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Covid-19: UN leaders plead 'don't stockpile vaccines' as global rollout stalls

UN Secretary General Antonio Guterres calls out 'very unfair distribution of vaccines in the world', as Covax initiative struggles to meet distribution benchmarks
A medical stockpile at the vaccine warehouse where doses of the vaccine are preserved before their distribution in Irxleben, eastern Germany (AFP/File photo)

UN Secretary General Antonio Guterres and several other UN division chiefs have spoken out against developed countries creating "stockpiles" of Covid-19 vaccines, calling on the international community to share doses more equitably to help end the pandemic.

"I'm very concerned with this very unfair distribution of vaccines in the world," Guterres said in an interview broadcast Sunday by the Canadian channel CBC. 

"It's in the interest of everybody to make sure that as soon as possible and in a fair way, everybody gets vaccinated everywhere and that vaccines are considered to be a truly global public good," he said.

'The inequitable distribution of vaccines is not just a moral outrage, it's... self-defeating'

- Tedros Adhanom Ghebreyesus, WHO

The UN chief criticised the "self-interest" of rich countries for building up vaccine supplies beyond the needs of their populations. 

"First, don't stockpile vaccines," he said, adding that it "doesn't make sense". 

"We have been appealing to developed countries to share some of the vaccines that they have bought and in many situations, they have bought more than what they need."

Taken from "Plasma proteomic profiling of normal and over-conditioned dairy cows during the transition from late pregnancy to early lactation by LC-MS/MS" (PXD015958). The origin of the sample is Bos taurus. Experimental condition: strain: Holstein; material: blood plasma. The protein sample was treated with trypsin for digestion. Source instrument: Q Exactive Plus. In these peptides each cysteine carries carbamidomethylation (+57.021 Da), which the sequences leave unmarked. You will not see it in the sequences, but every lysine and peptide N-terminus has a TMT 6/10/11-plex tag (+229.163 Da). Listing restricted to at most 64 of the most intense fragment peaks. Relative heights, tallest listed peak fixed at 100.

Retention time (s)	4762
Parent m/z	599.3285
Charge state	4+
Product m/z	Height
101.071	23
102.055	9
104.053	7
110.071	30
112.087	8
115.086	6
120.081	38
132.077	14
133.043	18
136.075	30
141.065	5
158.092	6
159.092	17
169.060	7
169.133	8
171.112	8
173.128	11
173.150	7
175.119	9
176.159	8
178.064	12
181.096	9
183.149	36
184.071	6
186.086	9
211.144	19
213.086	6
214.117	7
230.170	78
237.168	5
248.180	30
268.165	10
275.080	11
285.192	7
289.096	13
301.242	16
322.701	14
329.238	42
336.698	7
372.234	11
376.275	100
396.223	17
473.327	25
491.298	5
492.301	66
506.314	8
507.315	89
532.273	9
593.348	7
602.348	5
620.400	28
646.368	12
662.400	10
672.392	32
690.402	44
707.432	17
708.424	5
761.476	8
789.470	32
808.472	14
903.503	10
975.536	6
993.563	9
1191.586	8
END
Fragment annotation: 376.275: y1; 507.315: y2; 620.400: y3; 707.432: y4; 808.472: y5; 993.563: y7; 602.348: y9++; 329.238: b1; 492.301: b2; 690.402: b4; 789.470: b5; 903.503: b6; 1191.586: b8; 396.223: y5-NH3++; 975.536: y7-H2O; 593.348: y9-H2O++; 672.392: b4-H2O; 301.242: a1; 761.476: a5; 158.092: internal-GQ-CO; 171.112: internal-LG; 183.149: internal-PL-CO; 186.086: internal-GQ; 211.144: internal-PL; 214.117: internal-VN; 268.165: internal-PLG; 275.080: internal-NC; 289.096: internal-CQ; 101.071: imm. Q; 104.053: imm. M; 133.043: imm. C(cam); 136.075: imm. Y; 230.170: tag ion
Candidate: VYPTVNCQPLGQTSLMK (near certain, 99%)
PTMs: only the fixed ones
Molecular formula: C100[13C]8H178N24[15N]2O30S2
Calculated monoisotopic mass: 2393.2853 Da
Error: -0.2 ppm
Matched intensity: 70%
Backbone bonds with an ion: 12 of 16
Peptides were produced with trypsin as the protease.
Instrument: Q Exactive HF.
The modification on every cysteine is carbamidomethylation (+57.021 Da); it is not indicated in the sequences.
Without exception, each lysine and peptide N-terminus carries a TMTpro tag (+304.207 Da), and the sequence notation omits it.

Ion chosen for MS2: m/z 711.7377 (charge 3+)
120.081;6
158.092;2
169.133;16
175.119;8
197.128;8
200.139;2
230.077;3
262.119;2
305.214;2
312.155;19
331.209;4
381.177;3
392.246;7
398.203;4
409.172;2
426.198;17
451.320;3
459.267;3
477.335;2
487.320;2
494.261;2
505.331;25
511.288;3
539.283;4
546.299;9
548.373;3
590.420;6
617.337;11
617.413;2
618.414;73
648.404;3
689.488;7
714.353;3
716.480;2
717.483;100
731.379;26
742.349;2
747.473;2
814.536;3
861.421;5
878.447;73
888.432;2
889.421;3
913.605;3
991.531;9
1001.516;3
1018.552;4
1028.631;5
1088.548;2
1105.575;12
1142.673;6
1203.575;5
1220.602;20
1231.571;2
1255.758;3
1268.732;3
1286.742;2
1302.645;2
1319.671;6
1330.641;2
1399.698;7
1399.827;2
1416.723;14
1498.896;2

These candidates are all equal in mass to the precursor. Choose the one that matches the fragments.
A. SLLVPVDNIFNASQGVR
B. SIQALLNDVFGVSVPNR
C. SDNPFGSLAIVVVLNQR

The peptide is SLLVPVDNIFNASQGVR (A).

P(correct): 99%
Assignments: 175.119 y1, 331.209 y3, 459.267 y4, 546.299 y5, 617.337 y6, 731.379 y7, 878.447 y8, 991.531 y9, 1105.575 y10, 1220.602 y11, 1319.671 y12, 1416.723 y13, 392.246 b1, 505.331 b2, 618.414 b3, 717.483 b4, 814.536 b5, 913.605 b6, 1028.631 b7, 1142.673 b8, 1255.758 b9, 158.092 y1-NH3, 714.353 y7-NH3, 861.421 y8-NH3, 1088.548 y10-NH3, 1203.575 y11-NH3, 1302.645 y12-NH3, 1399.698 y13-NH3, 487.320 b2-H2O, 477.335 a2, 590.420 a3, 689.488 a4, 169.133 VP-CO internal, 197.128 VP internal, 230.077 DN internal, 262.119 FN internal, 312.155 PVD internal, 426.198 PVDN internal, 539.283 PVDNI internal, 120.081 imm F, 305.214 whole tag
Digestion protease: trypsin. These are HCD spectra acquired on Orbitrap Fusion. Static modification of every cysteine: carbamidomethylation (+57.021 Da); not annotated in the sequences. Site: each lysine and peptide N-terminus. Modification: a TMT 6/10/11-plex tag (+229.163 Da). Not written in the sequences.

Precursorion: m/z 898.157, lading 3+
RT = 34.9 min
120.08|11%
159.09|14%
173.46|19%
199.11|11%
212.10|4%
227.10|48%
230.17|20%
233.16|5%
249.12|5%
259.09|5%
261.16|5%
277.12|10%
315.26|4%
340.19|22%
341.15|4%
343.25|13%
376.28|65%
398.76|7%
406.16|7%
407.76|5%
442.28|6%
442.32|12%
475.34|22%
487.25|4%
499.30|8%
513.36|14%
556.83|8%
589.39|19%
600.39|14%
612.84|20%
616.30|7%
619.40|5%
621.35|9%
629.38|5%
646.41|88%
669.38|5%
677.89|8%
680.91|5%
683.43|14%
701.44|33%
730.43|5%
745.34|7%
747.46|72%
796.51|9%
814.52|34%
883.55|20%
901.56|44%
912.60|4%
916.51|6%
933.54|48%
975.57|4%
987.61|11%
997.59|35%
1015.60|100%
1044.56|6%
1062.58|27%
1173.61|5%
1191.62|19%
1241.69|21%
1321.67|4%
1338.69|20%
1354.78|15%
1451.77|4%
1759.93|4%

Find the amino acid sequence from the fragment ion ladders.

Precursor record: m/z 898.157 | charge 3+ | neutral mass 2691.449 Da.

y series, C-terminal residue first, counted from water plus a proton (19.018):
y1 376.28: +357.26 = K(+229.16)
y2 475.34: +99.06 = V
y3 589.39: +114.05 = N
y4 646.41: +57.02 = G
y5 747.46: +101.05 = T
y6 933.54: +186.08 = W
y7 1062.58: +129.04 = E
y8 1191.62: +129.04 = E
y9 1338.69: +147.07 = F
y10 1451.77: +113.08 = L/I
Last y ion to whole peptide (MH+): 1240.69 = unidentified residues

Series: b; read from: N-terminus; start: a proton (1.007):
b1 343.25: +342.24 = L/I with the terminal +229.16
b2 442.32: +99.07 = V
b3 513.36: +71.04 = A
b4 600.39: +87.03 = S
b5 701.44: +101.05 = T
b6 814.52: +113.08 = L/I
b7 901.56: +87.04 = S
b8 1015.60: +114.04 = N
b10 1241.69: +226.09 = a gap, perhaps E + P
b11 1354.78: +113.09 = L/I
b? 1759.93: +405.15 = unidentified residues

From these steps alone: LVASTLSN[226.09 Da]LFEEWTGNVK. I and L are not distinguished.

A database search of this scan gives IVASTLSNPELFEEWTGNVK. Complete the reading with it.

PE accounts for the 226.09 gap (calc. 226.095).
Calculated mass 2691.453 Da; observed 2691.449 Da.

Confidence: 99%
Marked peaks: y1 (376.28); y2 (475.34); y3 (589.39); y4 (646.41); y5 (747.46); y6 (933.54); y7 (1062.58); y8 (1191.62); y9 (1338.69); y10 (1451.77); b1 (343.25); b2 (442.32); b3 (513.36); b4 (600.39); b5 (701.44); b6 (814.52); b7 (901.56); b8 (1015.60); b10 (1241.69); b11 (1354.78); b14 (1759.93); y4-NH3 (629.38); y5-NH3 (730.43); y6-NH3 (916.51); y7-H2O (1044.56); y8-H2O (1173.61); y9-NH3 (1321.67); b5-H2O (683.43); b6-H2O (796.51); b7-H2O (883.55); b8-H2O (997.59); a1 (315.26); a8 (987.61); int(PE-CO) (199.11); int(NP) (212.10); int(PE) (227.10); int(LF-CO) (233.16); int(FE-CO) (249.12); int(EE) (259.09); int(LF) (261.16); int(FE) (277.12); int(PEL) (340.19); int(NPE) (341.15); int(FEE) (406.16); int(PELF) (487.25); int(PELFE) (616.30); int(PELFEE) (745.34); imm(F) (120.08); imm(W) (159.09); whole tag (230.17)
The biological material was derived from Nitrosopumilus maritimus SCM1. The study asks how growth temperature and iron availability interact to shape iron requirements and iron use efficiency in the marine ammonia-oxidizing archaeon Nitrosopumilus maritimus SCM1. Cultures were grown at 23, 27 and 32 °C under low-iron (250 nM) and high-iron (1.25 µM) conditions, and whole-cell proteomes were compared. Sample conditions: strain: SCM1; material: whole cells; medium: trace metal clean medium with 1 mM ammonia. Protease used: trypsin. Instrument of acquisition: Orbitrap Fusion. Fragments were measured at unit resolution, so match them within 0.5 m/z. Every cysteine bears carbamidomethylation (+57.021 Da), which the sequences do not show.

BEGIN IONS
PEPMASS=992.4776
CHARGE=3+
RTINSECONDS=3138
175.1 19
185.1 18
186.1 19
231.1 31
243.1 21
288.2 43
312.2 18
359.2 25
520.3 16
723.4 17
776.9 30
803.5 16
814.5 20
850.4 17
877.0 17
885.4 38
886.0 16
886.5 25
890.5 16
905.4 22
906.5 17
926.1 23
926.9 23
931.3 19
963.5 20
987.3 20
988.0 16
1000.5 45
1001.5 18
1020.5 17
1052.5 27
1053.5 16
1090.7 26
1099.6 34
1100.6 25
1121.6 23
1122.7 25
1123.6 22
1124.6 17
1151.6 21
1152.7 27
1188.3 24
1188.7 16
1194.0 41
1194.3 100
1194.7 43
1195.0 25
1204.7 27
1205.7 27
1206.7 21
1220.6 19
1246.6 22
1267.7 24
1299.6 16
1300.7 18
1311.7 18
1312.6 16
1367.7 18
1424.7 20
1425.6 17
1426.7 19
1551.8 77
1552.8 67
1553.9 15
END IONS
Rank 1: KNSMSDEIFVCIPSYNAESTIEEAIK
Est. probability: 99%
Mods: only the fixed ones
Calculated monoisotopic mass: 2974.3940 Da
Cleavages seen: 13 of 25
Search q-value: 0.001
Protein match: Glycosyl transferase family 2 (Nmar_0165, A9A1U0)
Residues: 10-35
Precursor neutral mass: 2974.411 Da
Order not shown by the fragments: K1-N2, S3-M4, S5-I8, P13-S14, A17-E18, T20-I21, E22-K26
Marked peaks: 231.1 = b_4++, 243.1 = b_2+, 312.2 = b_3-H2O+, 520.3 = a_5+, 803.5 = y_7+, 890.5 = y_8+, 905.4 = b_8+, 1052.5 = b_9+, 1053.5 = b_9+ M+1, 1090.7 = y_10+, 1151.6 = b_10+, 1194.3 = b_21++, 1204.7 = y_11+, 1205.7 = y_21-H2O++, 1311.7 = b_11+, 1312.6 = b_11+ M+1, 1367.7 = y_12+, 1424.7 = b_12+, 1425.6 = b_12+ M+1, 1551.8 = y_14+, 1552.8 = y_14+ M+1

'A lot of hoarding'

The World Health Organisation (WHO) echoed Guterres' concerns later on Monday, warning against a widening gap between the number of coronavirus vaccines obtained by wealthy countries versus those distributed to poorer nations through the global Covax initiative.

"The gap between the number of vaccines administered in rich countries and the number of vaccines administered through Covax is growing every single day," UN health agency chief Tedros Adhanom Ghebreyesus said during a virtual conference hosted by the United Arab Emirates to address global immunisation.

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"The inequitable distribution of vaccines is not just a moral outrage, it's also economically and epidemiologically self-defeating," Tedros added.

"As long as the virus continues to circulate anywhere, people will continue to die, trade and travel will continue to be disrupted, and the economic recovery will be further delayed," he said. 

Earlier on Monday, the secretary general lamented that the WHO's Covax international system of vaccine aid to disadvantaged countries is having "difficulties" because "there's been a lot of hoarding". 

He said that ending the pandemic "depends a lot on having the possibility to vaccinate as quickly as possible the population all over the world", and he pleaded in favour of a mechanism powered by the G20 to put in place a global vaccination plan.

'We need help' 

Health officials have rolled out more than 510 million coronavirus vaccine doses around the world.

Tedros had called for all countries to begin vaccinating within the first 100 days of the year, but as that deadline nears, 36 countries are still to receive a single dose.

Sixteen of those are scheduled to receive their first doses through Covax within the next two weeks, but the other 20 countries are expected to miss out.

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The UN's children's agency on Monday urged wealthier countries to ensure equitable distribution of vaccines, adding that $510m is needed to support delivery around the world.

"We need help," Unicef chief Henrietta Fore said at the virtual conference. 

"We need vaccine manufacturers to prioritise Covax and work to secure regulatory approval for fast, fair and affordable distribution. We need wealthier nations to donate extra doses through Covax," she continued.

The Covax initiative was expected to deliver some 238 million doses around the world by the end of May, and has so far shipped more than 32 million doses.

The scheme is co-led by the WHO, the Gavi vaccine alliance and the Coalition for Epidemic Preparedness Innovations.

The novel coronavirus has killed nearly 2.8 million people since the outbreak emerged in China in December 2019.